Other items were far less inspiring. I truly hope I have misread the situation. [I really did]. Families in Sub-Saharan Africa spend up to $76.80/year on kerosene and batteries, and up to the same amount for charging their mobile phones. This can get into $200 in very remote areas. One outfit was touting a small solar cell , an LED light, and a yellow box with numbers as an energy solution for poor communities. Their business plan was solar as service. Sell units to local providers who then hand out the units, but retain ownership. People then buy credit by means of scratch cards from these providers and punch the numbers into the yellow box that then allows a fixed amount of energy to flow from the solar panel to whatever you were charging. [Battery is only limitation up to a week. 8 hours figure is just to provide a rough guide of max capacity] The Yellow box had some cables to allow different items to be connected to it. On average people were spending $5/month on the cards. I asked them about the hacking rate, they were apparently quite low to my disappointment. I understand the idea of an interim measure between kerosene lamps and solar powered LED lights (and all the other uses of solar cells) since the capital required is quite high for households, but what is wrong with a simple hire purchase or microloan (not microfinance, slightly different)? Pay as you go solar misses the advantage of the small payments contributing towards the ownership of the system. [It was hire purchase in a PAYG costume. The system can be unlock or upgraded after 18months. Company makes $35 profit on $50 unit] The users have to pay for rental and save up for this separately. They end up poorer, when that happens you have failed. Another advantage of pay as you use services where ownership is retained by the vendor is the maintenance provided for the equipment. However, now you have a situation where the user does not own the equipment and is not allowed to repair it,and no way to ensure the vendor meets his responsibility. [I didn’t get to ask about repair responsibility] A terrible system full of unnecessary complications that does nothing but profiteers from poor people while only slightly improving lives in the short term, worsening it in the long.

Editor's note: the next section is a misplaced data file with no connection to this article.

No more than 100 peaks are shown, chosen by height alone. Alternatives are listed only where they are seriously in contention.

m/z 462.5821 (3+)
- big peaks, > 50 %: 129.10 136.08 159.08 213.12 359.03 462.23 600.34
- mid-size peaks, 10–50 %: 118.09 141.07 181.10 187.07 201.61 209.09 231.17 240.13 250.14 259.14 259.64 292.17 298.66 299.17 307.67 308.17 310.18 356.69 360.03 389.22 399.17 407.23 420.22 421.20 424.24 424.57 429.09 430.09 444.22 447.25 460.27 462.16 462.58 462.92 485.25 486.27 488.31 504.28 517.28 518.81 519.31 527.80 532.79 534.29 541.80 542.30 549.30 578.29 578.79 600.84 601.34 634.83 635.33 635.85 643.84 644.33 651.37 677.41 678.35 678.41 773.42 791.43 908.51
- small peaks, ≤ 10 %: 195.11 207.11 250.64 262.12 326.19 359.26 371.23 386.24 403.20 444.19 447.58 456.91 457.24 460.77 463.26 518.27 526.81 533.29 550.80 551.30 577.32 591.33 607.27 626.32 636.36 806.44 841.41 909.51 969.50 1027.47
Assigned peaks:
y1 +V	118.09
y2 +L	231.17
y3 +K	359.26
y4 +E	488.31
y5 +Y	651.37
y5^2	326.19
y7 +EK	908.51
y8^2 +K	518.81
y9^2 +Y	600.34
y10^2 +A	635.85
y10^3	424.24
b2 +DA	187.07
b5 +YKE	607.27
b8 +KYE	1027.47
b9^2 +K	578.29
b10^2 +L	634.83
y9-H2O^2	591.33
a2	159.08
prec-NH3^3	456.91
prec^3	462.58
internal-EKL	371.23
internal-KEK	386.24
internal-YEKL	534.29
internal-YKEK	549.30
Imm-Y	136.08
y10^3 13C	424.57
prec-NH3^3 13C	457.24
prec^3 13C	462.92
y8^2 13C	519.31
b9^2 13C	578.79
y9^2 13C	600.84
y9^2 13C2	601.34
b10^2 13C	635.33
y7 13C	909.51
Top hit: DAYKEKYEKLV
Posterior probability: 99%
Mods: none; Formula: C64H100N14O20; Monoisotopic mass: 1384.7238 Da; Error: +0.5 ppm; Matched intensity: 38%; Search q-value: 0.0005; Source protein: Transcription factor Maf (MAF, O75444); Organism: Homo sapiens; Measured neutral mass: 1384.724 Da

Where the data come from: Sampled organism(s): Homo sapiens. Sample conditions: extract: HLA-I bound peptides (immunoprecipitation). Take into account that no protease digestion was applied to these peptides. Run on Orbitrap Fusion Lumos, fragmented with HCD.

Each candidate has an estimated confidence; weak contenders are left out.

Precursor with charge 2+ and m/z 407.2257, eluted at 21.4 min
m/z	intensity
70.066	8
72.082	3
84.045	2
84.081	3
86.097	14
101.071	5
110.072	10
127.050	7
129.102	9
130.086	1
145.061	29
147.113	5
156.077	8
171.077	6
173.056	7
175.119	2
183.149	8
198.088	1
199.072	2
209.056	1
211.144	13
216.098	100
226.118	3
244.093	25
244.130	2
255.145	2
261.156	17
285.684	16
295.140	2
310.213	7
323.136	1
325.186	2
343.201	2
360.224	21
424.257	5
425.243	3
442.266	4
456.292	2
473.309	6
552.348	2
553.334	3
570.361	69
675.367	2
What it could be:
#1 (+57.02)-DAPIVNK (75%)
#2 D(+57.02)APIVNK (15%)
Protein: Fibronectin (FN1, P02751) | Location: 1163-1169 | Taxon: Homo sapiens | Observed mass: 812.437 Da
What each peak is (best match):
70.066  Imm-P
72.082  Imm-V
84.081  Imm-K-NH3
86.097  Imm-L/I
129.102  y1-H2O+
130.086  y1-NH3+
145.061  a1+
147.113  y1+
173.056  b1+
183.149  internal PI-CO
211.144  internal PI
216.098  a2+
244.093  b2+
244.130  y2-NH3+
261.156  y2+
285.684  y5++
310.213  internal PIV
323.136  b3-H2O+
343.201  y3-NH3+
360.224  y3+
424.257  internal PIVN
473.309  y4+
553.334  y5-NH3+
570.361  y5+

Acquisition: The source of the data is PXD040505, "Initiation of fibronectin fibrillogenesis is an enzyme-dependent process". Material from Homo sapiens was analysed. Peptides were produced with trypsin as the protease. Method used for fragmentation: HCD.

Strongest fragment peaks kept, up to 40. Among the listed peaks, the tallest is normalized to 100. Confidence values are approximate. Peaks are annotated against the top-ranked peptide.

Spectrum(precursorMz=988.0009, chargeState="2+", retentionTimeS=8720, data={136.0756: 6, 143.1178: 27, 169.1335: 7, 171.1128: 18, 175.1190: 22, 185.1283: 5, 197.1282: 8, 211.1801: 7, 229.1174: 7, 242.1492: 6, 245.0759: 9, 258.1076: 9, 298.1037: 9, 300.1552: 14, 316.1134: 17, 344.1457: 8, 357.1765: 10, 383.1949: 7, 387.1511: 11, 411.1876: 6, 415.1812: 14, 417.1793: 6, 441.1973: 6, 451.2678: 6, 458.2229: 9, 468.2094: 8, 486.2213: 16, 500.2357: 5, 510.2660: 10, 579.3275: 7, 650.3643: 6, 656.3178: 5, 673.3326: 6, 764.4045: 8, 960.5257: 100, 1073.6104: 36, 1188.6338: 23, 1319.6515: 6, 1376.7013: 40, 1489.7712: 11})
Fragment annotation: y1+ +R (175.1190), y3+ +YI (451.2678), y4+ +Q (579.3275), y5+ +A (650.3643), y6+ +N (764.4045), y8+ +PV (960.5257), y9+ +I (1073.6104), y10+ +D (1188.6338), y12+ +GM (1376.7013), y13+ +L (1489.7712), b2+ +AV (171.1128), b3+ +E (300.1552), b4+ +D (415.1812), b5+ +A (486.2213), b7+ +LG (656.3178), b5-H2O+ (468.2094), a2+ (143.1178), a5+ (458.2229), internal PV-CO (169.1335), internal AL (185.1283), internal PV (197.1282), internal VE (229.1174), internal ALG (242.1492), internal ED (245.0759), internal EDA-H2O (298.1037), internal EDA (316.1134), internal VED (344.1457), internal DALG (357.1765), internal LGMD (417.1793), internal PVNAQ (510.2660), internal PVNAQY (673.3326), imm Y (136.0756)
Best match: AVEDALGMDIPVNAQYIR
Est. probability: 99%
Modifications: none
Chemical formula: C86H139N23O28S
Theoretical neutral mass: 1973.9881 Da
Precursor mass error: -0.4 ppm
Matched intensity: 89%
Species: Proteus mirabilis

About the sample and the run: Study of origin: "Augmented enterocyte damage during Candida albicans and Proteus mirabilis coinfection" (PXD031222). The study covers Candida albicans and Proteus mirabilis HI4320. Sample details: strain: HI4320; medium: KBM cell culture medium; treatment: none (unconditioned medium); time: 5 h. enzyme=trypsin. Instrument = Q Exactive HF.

EDIT: I just realised I forgot to mention another great flaw in the PAYG solar systems. The scratch card supply chain. When, not if, there is a disruption, due to causes from the extreme of natural disaster and conflict down to the mundane of a company failing or the local outlet catching on fire, the device stops working. Added modes of failure, unconnected failures from far flung regions now tied to the functioning of the device, to no end except profit. [Virtual and direct mobile payments are possible to route around this]


    1. RETRACTION: 23-June-2013

      I re-read the website to see if anything had changed.None of the benefits they propose is absent in a system where these small payments give the user equity in the system. They are forever tied into Azuri’s system.

      I propose that the same money goes directly towards the unit. No artificial restriction on usage. The escalator is still possible with a trade in, or just adding it as an additional system. Let analyse “Like an escalator, users can get off at any point and so are not committed to a long-term debt. “

      Here is a 3w solar cell, for $15. Lets just bump that up to $25 for additional parts×160-p-954.html

      $1.40 and provides eight hours of fossil fuel-free lighting. So the unit is worth 18 cards. 4 hours of lighting a night so in 36 days. i.e one month they have shelled out enough to own the unit. Or at the $5-8/month i quoted earlier between 3-5 months. But that does not happen in pay as you go.

      They can get off the escalator but they are still tied into regular payments to azuri to use the system. I want those regular payments to have an end date.